After weeks of speculation, Gov. Bobby Jindal announced his plans to try to yank Louisiana out of the Common Core education standards.
The governor said he sent a letter to the Partnership of Assessments for College and Career Readiness (PARCC) asking the organization to terminate its agreement with the Louisiana Board of Secondary and Elementary Education (BESE).
Jindal once backed Common Core, but he said the concept had gone from being an effort to raise educational standards to become an attempted federal takeover of education.
"Proponents weren’t up front about federal involvement in PARCC and Common Core. Now that we understand the federal overreach involved, we need to slow down and make the right decision," Jindal said today.
Jindal also said that the memorandum of understanding between BESE and PARCC violated state law. The MOU bound the state to standardized tests developed by PARCC, said Jindal, which violates the state's competitive bid laws.
"We won't allow our state to be in a national consortium where our standards and tests are dictated by the federal government," said Jindal. "PARCC does not allow for a competitive bid process for the tests, which is required under our state law. Additionally, other vendors have entered the market that offer comparable assessments at lower cost and allow greater input from the states who hire them."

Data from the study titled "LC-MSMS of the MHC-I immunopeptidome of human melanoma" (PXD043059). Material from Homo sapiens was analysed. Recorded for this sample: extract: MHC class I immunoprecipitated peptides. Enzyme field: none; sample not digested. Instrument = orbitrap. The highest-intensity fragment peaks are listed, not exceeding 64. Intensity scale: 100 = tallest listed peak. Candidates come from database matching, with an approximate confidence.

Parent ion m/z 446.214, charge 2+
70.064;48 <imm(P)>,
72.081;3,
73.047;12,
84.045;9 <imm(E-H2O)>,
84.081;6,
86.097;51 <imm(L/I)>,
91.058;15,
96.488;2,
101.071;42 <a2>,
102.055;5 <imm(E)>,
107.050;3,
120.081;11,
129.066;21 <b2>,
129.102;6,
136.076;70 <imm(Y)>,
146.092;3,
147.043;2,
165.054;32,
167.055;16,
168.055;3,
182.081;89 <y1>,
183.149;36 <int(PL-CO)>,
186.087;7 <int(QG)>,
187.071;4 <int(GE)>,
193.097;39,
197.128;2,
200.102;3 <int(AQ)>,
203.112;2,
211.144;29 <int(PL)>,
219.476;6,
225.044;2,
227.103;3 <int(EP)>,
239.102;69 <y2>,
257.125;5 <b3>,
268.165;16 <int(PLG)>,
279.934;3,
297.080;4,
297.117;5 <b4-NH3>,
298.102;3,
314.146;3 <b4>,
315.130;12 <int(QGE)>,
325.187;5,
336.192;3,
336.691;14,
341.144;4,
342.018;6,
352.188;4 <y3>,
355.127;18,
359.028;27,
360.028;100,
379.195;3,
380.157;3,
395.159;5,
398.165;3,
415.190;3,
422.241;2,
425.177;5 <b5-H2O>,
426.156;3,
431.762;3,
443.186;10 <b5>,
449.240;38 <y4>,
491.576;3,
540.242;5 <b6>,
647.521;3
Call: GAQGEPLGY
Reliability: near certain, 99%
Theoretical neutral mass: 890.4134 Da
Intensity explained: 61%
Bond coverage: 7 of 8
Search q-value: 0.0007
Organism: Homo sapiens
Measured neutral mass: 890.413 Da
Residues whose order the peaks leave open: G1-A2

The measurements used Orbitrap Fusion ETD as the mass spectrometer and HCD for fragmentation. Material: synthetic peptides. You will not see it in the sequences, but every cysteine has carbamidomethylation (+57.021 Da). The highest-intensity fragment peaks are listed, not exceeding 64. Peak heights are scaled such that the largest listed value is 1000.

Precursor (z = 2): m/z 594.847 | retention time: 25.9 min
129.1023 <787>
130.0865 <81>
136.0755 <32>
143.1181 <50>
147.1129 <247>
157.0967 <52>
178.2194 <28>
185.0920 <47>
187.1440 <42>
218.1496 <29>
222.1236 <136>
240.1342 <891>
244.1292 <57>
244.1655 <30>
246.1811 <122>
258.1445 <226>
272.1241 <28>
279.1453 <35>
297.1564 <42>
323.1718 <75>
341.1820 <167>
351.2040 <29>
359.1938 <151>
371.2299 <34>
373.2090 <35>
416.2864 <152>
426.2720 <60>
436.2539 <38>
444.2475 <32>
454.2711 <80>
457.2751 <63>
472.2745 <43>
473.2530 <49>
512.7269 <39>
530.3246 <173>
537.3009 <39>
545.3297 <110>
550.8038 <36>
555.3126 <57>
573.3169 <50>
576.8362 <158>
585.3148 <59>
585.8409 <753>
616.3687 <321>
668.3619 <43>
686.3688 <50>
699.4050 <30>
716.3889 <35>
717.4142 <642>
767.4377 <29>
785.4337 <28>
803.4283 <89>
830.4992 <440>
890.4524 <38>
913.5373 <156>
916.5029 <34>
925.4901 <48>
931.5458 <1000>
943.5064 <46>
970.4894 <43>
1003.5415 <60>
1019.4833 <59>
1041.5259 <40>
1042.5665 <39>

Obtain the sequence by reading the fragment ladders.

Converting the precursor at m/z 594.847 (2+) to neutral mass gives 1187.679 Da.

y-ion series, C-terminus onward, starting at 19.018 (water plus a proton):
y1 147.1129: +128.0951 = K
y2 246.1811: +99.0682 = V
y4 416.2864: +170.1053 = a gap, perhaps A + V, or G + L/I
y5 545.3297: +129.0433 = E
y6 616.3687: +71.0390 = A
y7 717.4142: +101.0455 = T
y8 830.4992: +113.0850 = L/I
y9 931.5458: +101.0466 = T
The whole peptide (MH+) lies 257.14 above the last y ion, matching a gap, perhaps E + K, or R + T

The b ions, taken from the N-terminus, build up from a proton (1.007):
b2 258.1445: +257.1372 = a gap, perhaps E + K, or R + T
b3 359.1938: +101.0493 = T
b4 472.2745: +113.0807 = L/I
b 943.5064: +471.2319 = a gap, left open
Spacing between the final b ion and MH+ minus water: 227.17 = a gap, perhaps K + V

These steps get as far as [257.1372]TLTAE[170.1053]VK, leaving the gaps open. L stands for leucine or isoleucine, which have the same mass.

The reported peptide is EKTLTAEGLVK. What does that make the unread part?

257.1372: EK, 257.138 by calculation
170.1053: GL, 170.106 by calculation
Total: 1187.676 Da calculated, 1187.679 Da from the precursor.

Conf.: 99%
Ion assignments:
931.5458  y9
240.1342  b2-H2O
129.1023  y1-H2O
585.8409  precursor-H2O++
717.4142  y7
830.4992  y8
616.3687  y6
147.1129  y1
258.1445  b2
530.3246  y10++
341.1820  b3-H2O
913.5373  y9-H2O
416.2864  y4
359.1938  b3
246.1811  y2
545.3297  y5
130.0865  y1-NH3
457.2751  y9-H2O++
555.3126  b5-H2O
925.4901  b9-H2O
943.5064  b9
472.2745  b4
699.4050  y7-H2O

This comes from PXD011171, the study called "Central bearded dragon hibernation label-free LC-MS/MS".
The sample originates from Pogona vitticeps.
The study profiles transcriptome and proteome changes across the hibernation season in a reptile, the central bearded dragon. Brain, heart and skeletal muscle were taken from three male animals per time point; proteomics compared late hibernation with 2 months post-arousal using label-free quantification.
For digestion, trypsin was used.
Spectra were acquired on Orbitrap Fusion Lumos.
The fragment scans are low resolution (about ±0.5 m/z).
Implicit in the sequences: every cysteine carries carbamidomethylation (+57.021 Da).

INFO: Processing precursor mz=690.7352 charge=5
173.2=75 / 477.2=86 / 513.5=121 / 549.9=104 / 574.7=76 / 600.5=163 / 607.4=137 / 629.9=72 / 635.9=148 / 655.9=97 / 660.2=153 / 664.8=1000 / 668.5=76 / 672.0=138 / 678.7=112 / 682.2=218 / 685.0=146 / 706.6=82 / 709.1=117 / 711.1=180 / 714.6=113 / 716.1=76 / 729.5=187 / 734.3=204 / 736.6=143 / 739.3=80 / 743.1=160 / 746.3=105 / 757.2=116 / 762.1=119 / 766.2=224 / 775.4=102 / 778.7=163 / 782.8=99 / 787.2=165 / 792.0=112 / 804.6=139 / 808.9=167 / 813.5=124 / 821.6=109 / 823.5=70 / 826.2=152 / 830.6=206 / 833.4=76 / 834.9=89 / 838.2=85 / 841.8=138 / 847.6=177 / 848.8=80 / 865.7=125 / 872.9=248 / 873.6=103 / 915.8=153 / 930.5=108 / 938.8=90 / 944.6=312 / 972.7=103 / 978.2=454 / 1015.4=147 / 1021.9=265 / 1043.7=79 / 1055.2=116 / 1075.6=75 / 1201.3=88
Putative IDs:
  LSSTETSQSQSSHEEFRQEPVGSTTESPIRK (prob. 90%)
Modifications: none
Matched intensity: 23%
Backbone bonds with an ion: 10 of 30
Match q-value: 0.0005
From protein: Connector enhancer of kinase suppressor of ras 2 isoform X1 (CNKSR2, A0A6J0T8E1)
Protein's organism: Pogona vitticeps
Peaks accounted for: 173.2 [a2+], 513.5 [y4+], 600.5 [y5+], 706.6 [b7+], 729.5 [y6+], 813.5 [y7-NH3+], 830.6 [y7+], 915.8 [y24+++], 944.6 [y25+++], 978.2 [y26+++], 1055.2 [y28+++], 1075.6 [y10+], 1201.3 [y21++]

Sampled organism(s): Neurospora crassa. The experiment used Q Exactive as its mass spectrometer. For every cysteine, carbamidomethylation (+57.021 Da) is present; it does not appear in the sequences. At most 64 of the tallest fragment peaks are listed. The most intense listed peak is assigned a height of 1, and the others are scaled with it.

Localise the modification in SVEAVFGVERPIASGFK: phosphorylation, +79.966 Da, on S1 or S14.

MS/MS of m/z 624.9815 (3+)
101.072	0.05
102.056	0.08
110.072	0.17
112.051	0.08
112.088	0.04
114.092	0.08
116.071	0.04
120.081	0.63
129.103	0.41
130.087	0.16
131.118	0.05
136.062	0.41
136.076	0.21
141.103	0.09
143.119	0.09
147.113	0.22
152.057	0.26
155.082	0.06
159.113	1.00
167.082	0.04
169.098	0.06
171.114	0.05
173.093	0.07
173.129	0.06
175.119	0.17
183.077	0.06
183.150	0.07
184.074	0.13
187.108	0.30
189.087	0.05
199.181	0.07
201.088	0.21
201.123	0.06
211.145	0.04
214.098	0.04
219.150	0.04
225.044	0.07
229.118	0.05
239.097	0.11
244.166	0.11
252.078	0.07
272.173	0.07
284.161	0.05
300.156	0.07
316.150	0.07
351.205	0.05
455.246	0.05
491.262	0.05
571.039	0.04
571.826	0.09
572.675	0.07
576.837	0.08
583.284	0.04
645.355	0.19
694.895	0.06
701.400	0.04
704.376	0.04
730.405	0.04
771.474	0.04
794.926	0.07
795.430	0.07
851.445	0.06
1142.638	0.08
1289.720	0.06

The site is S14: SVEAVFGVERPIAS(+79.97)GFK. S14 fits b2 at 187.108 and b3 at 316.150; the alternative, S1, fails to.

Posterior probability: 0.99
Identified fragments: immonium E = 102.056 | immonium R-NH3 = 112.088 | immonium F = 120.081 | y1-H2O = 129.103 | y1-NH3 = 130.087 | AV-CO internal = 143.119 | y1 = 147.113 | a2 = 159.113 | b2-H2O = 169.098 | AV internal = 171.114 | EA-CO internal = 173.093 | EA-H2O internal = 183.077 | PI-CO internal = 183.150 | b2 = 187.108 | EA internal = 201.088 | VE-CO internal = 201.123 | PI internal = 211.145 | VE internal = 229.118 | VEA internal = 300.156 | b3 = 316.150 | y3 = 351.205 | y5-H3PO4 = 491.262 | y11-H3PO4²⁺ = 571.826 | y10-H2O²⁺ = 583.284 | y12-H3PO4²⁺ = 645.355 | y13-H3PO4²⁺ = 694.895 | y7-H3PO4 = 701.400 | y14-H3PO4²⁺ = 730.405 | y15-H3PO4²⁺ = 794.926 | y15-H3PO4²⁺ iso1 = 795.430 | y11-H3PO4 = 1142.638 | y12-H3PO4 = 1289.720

The governor said Louisiana can set high standards for its students without being a part of Common Core.
State lawmakers and the Board of Elementary and Secondary Education have voted to maintain the Common Core in public school classrooms. And Superintendent of Education John White said Jindal doesn't have the legal authority to stop Louisiana from using the standards.
White, who still supports Common Core, today said he flat out disagrees with the governor's statement that the Common Core arrangement violates state bid law.
"The MOU actually, it says this word for word...'does not constitute a financial commitment on the part of the parties,'" said White.
White said state law is clear that the state board of education and the superintendent have to be on board in order to cancel the agreements.